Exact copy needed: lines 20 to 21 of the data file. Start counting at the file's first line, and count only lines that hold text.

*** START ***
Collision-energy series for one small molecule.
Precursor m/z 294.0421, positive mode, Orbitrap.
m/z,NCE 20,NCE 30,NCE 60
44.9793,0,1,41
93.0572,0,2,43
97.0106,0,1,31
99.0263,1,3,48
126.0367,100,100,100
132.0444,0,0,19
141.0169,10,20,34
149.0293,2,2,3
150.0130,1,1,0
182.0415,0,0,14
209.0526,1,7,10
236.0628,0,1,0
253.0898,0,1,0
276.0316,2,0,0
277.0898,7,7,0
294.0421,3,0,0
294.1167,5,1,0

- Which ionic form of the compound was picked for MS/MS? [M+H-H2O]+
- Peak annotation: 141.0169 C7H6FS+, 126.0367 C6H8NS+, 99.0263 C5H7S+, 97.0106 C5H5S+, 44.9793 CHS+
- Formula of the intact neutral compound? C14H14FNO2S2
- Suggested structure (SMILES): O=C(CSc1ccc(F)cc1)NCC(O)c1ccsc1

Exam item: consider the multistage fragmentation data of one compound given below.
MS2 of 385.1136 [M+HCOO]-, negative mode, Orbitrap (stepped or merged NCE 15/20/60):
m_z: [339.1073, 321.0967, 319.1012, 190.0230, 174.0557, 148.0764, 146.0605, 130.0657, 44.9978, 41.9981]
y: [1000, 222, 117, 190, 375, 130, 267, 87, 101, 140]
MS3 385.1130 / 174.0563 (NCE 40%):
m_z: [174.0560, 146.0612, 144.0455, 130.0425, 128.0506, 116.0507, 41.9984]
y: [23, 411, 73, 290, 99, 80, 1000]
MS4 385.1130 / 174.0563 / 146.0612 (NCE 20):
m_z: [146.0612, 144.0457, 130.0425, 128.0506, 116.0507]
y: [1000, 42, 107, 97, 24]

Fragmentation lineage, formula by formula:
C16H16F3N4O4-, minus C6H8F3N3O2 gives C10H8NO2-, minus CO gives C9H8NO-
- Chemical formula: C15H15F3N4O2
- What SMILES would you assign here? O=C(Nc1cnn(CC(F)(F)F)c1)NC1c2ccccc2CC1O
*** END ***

294.1167,5,1,0

- Which ionic form of the compound was picked for MS/MS? [M+H-H2O]+